Emissions from Norwegian economic activity
Updated: 1 December 2021
Next update: 6 December 2022
About the statistics
The statistics contain the domestic greenhouse gas emissions as well as emissions from shipping and aviation. By measuring the emission intensity as emissions per produced amount of goods or services over time, we can show whether production has become more or less emission-intensive.
The economic and environmental accounts statistics give an overview of a number of different emissions components:
Carbon dioxide (CO2), nitrogen dioxide (N2O), methane (CH4), PFCs (perfluorocarbons), HFCs (hydrofluorocarbons), and SF6. Total emissions of greenhouse gases are calculated by adding up emissions for each component given in CO2-equivalents. For more information, see Emissions to air.
Nitrogen oxides (NOX), sulfur dioxide (SO2), and ammonia (NH3). Total emissions of gases contributing to acidification, are given by the sum of each emission type given in potential acid equivalents (PAE). For more information, see Emissions to air.
Nitrogen oxides (NOX), NMVOC (non-methane volatile organic carbons), carbon dioxide (CO), and methane (CH4). Total emissions of ozone precursors are found by calculating the Tropospheric Ozone Forming Potentials (TOPF) in NMVOC equivalents for each component before adding the emissions together. For more information, see Emissions to air.
Cadmium (Cd), lead (Pb), arsenic (As), copper (Cu), chromium (Cr), and mercury (Hg).
Polycyclic organic hydrocarbons (PAH-4), Particles (dust) (PM10 and PM2,5), and dioxin.
The national accounts statistics are designed to provide a consistent and comprehensive survey of the national economy. The national accounts contain national aggregates, and give detailed descriptions of transactions between different sectors of the economy, including the rest of the world.
See the National Accounts for further information.
The emission intensity is measured as emissions units per NOK value added or output, and is calculated in this set of statistics by dividing the emissions from the specific industry by the value added or output from that same industry.
An industry having a high emission intensity, pollutes a lot compared to the value added or output of that industry. An improvement in the emission intensity, therefore, means lower values and/or a declining graph.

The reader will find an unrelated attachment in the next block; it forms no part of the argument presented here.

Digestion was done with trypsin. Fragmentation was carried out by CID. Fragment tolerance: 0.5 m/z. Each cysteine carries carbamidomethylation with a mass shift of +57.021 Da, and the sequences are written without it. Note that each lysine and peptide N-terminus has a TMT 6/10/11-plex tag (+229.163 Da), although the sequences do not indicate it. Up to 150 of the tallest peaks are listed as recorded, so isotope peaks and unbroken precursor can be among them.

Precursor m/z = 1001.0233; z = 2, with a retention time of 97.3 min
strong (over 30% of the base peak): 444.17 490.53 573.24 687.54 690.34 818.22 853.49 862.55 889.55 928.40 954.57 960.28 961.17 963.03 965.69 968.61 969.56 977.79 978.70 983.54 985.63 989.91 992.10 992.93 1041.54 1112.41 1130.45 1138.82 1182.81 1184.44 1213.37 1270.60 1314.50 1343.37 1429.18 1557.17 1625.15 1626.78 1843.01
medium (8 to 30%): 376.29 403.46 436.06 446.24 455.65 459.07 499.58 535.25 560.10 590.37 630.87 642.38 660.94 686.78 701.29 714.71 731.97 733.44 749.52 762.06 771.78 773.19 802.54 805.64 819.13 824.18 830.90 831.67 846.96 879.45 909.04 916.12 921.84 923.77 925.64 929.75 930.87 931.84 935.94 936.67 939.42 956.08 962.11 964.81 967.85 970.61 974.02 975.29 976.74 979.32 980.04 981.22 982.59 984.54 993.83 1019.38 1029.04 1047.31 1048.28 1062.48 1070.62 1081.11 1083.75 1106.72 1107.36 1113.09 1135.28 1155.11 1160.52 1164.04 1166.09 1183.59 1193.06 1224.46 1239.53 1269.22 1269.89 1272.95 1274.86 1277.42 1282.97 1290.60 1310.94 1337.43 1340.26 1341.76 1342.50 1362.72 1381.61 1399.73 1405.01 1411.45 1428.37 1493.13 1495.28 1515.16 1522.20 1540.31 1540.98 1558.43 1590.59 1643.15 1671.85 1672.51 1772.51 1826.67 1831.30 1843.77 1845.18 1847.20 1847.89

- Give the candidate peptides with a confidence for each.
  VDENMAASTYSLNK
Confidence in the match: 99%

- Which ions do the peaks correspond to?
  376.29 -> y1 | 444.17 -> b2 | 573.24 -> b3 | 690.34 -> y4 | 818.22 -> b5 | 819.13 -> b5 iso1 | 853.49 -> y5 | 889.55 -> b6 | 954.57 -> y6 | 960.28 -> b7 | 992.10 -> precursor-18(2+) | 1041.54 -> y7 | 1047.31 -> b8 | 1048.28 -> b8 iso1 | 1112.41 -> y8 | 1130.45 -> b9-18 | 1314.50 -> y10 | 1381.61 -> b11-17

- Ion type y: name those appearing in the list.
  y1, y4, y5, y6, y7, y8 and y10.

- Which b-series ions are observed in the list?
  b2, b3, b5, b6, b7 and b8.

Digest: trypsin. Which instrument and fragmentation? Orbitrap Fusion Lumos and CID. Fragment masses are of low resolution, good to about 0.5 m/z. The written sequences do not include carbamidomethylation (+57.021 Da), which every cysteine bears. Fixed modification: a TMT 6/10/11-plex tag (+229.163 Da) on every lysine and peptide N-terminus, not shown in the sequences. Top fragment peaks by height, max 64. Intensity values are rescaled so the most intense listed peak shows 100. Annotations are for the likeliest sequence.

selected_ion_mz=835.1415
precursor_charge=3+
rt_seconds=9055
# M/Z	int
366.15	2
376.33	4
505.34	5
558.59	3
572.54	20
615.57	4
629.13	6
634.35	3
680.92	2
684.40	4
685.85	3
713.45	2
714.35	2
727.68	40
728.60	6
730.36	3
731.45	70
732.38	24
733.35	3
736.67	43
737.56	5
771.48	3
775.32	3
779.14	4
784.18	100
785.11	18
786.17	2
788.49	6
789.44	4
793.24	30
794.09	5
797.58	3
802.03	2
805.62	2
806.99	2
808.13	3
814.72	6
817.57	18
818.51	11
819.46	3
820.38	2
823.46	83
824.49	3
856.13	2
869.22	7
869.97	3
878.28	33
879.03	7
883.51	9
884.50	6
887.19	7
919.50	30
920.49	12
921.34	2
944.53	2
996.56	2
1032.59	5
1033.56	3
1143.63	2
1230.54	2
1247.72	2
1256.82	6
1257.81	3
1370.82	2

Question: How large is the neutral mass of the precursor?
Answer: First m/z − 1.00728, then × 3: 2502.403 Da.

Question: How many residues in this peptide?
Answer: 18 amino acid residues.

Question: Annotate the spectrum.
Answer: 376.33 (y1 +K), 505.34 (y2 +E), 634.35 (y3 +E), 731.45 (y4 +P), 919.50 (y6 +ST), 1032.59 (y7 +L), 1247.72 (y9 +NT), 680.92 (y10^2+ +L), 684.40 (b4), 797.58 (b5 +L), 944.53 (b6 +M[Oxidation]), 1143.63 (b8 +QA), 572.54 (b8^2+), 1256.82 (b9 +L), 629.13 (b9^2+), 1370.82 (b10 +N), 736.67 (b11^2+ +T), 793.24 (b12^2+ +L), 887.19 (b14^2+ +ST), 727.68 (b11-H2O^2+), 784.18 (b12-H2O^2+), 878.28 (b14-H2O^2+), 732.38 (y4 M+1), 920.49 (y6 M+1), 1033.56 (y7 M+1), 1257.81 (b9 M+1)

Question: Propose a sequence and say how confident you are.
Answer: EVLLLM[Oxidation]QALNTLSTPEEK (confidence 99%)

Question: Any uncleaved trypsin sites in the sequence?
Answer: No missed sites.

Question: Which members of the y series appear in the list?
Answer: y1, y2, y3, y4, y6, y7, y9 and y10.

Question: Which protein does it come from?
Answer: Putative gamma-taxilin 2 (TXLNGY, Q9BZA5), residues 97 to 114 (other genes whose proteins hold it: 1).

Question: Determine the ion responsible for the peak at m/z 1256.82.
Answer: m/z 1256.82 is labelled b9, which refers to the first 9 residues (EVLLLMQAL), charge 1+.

Politically, the aim of the environmental policy in Norway, is that even if the economy continues to grow, the pollution should be reduced, either in absolute or relative values. In other words, one seeks for a development where the economic development and environmental development is disconnected.
Based on NACE rev. 1.1 classification, and published according to the groups used in the national accounts.
Name: Emissions from Norwegian economic activity
Topic: Nature and the environment
Division for National Accounts
Values are published for the country as a whole.
The whole time series for air emissions is recalculated annually when new information makes this relevant.
Eurostat (European Union's statistical office).
The goal of the environment and economic accounts is to give a consistent and comprehensive picture of the environmental consequences due to the economic activity of units that are resident in Norway. A unit is resident in a country when the centre of economic interest belongs within the country's economic territory.
The NOREEA (Norwegian Economic and Environment Accounts) project was the basis for the development of these statistics, and was financed by the EU Commission and the Norwegian Ministry of the Environment. The statistics was published for the first time in 2002.
The data are used for analyses that combine emissions and economic information. Industry sector profiles, changes over time, decoupling of emissions from economic activity and emissions intensities can all be obtained from these time series. Among the users of the statistics are Eurostat, UNFCCC and the Ministry of the Environment.
Obtaining a harmonized data set that includes both the national accounts and the air emissions accounts is the major focus of these linked accounts. The air emissions accounts and reporting is most commonly according to a geographic or territorial definition of Norway whereas the national accounts uses an economic activity definition of Norway. The air emissions data need to be adjusted to correspond to the economic definition. In Norway, the difference between these two definitions is primarily due to ocean transport and international air transport. The emissions from international shipping and international air transport are not usually included in the territorial defined air emissions accounts but they are included here so that there is better correspondence with the National Accounts' economic definition of Norway (i.e. the economic activity of units that are resident in Norway). There are other small differences but they are not as important as ocean transport and international air transport.
In the economic and environmental accounts, the statistics from the air emissions accounts are combined with statistics from the national accounts. The categories are harmonised so that data can be easily combined. For this purpose, we make use of an economic definition of Norway, contrary to the geographic definition that is used in the official statistics on air emissions.
As part of the work with the economic and environmental accounts, controls are undertaken to ensure that the data are consistent with already published figures for air emissions and the national accounts. There is no additional control of primary data.